Installing and Running VLC

This page discusses third-party software sources not officially affiliated with or endorsed by the Fedora Project. Use them at your own discretion. Fedora recommends the use of free and open source software and avoidance of software encumbered by patents.

This page has been converted from the Fedora Project Wiki and cleaned up for publishing here on the Fedora Docs Portal, but it has not yet been reviewed for technical accuracy. This means any information on this page may be outdated or inaccurate. Reviews for technical accuracy are greatly appreciated. If you want to help, see the README file in the source repository for instructions.

Installing VLC

To install the VLC media player, you must enable a third-party repository from RPM Fusion.

  1. Install package provided by RPM Fusion to enable the repository:

    $ sudo dnf install$(rpm -E %fedora).noarch.rpm
  2. Install VLC:

    $ sudo dnf install vlc

Additional resources

Running VLC

  • To run the VLC media player using GUI:

    1. Open the launcher by pressing the Super key.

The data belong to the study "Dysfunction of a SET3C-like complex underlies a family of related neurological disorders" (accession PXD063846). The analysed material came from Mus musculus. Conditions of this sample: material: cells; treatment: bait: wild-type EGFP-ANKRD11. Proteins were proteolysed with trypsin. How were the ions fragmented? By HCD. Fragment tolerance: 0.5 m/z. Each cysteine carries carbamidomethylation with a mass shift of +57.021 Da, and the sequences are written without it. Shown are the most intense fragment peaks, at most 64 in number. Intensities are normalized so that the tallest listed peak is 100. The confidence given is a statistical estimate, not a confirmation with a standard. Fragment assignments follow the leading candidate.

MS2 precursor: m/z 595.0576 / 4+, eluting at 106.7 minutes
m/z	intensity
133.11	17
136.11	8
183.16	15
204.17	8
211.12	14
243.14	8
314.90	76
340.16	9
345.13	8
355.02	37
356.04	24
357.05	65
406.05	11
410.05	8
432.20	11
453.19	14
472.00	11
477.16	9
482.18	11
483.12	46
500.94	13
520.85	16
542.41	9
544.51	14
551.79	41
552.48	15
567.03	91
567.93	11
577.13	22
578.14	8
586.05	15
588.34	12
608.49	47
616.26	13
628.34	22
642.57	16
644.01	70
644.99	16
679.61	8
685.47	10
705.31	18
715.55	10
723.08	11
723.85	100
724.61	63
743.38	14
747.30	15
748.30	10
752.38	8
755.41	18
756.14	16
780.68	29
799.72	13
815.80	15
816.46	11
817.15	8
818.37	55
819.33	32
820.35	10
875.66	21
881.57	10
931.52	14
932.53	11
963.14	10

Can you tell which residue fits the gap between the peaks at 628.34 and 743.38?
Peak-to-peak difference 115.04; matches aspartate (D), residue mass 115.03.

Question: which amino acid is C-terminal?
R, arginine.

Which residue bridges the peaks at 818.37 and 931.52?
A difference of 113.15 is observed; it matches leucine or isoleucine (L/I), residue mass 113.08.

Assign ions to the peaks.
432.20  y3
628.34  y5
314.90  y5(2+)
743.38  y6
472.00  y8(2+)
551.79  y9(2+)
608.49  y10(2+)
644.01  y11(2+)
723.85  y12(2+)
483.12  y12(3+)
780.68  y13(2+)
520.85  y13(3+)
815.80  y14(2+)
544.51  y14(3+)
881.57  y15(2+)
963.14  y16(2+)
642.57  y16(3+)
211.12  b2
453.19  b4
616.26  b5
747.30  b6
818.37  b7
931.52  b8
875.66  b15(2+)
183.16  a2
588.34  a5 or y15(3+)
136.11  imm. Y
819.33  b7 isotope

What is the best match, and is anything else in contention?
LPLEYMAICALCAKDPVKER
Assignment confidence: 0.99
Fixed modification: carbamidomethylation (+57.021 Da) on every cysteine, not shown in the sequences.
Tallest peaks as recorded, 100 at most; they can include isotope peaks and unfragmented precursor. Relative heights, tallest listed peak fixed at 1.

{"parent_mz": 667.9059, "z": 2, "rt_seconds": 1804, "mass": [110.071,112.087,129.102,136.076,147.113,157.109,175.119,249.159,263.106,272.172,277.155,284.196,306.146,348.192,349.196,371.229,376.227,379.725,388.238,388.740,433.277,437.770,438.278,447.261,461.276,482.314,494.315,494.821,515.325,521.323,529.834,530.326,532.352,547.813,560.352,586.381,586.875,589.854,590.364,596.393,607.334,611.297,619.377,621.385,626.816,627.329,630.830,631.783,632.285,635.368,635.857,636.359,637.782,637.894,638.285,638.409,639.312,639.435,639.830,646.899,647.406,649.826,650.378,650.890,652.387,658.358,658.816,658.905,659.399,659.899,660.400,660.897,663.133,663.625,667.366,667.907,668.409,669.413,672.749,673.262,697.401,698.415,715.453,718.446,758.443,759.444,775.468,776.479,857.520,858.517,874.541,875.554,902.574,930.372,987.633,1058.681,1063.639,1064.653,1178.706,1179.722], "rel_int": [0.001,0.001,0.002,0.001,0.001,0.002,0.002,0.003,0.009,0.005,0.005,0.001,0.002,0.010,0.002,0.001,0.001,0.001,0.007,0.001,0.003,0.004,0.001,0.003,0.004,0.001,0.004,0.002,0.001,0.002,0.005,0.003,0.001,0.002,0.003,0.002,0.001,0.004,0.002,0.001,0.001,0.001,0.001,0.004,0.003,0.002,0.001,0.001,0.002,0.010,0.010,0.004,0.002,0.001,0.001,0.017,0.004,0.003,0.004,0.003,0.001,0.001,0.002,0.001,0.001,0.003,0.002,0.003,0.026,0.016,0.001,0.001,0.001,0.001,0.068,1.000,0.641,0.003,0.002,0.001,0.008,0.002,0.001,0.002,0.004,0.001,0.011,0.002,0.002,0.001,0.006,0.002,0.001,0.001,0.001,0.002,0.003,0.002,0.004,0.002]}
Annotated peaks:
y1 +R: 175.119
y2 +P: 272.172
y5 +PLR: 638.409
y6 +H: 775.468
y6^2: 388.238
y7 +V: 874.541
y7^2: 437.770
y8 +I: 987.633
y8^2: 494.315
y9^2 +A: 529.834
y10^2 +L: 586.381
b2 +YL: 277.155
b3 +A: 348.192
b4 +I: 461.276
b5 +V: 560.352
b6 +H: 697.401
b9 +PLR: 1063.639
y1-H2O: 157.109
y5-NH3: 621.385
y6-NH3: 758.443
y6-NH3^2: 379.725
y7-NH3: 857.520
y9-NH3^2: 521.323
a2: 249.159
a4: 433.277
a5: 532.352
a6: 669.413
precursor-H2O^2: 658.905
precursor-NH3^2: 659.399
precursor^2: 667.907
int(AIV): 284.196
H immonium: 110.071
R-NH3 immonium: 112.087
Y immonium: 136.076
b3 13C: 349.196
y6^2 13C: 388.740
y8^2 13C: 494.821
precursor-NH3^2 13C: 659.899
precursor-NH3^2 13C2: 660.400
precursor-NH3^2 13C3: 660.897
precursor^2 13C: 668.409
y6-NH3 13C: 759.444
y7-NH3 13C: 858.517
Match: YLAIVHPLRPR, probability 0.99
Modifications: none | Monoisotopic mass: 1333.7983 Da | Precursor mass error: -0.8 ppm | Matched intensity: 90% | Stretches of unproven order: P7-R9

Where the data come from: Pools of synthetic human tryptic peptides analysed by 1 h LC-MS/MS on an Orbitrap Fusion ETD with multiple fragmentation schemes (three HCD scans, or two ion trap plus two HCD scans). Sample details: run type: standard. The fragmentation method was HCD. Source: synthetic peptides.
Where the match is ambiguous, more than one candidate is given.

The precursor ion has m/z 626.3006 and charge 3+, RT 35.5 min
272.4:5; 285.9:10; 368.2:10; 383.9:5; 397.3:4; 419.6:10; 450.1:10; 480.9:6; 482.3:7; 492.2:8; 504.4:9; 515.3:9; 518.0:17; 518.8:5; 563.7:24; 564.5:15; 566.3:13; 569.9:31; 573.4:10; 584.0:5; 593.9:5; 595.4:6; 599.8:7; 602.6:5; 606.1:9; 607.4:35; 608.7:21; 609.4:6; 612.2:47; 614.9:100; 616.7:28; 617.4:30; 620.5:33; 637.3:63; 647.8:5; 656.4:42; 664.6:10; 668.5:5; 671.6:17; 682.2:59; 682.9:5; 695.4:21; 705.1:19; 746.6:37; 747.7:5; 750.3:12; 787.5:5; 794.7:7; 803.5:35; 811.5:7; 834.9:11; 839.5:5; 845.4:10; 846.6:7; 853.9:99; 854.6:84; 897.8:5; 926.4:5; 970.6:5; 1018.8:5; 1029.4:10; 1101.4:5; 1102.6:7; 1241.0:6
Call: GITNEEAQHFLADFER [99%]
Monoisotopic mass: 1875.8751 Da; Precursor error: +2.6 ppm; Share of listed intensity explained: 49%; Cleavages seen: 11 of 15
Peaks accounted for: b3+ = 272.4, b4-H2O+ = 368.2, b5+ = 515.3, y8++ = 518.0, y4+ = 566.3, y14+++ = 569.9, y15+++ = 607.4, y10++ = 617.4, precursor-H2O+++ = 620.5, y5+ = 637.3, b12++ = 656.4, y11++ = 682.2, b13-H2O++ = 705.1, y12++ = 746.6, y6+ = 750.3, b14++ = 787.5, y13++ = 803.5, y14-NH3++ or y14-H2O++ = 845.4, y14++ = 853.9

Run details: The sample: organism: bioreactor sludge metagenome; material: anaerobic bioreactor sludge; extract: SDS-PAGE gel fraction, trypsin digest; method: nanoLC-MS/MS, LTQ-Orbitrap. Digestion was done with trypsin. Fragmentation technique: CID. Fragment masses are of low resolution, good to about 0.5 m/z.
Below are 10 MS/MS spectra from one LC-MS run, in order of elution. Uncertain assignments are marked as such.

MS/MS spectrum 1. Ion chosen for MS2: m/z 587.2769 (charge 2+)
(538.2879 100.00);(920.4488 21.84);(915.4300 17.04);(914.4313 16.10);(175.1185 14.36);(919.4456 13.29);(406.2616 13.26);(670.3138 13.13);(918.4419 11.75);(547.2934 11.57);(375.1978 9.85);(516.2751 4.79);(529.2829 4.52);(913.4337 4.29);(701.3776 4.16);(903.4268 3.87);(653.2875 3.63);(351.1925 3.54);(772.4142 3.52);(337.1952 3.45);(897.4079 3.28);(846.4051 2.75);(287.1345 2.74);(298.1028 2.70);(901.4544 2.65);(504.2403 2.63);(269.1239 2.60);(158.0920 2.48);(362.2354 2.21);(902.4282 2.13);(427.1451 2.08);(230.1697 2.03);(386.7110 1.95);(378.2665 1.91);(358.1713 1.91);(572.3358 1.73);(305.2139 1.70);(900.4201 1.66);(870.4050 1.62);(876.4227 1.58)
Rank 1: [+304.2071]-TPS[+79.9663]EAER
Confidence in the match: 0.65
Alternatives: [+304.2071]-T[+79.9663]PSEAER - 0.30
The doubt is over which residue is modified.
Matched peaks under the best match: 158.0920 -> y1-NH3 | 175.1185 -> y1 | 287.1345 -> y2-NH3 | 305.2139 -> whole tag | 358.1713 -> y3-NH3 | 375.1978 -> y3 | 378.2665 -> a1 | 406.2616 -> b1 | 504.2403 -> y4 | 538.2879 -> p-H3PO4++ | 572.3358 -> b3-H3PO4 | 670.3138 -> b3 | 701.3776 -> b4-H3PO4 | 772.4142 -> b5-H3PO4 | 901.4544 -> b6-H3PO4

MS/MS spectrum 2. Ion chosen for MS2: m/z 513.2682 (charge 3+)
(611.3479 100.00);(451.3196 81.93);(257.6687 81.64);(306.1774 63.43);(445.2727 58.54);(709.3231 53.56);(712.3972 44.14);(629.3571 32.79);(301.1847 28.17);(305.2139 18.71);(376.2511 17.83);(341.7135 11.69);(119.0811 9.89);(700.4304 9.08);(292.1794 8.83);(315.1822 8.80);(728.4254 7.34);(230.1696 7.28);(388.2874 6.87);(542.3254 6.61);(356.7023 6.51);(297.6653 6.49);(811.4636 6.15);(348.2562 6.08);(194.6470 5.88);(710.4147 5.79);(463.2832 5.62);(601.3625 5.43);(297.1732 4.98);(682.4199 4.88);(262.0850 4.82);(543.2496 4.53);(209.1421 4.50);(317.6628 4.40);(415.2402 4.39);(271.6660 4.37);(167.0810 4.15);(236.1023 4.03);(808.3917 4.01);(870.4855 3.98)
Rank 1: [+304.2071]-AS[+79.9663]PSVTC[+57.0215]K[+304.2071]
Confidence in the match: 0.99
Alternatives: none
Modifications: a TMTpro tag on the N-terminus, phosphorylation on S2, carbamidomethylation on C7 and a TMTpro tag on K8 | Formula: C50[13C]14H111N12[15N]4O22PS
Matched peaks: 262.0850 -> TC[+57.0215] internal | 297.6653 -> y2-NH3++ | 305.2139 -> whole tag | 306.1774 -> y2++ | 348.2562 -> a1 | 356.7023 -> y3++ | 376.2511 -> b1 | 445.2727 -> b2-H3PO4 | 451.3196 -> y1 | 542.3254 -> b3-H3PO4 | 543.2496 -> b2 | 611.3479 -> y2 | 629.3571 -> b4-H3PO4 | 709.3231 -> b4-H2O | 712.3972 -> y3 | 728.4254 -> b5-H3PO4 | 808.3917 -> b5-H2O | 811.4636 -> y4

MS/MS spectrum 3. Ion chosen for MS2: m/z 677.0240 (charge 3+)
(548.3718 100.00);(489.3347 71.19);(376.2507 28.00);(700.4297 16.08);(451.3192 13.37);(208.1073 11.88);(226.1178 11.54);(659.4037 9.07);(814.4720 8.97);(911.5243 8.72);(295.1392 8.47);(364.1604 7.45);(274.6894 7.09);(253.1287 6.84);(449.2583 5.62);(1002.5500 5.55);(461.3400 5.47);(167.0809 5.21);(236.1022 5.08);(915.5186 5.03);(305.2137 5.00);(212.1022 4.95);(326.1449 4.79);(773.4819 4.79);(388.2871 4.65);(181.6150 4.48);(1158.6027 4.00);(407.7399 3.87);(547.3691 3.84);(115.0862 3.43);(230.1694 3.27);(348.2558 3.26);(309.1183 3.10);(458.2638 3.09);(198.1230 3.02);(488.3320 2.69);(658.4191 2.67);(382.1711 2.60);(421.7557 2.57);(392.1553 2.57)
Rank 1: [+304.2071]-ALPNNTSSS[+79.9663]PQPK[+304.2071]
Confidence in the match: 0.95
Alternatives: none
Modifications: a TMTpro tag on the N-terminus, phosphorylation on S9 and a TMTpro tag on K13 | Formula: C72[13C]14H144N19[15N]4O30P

2. Type vlc.

    3. Press Enter.

  • To run VLC from the command line:

    $ vlc source

    Replace source with path to the file to be played, URL, or other data source. For more details, see Opening streams on VideoLAN wiki.

    = Third party repositories

There are a number of third-party software repositories for Fedora. They have more liberal licensing policies and provide software packages that Fedora excludes for various reasons. These software repositories are not officially affiliated or endorsed by the Fedora Project. Use them at your own discretion. For complete list, see FedoraThirdPartyRepos The following repositories are commonly used by end users and do not conflict with each other:

Mixing third party software repositories

Mixing a lot of third party repositories is not recommended since they might conflict with each other causing instability and hard to debug issues. If you are not a technical user, one way is to not enable the third-party repo by default and instead use the --enablerepo switch for yum or dnf, or a similar method configurable in the graphical package manager.

The purpose of RPM Fusion

The RPM Fusion project is community-maintained software repository providing additional packages that cannot be distributed in Fedora for legal reasons. Software patents apply to some of the packages in RPM Fusion, and as a consequence, it might not be legal to install these packages in certain countries: for example, in the United States or in Japan.

RPM Fusion also provides packages for Red Hat Enterprise Linux.

Additional resources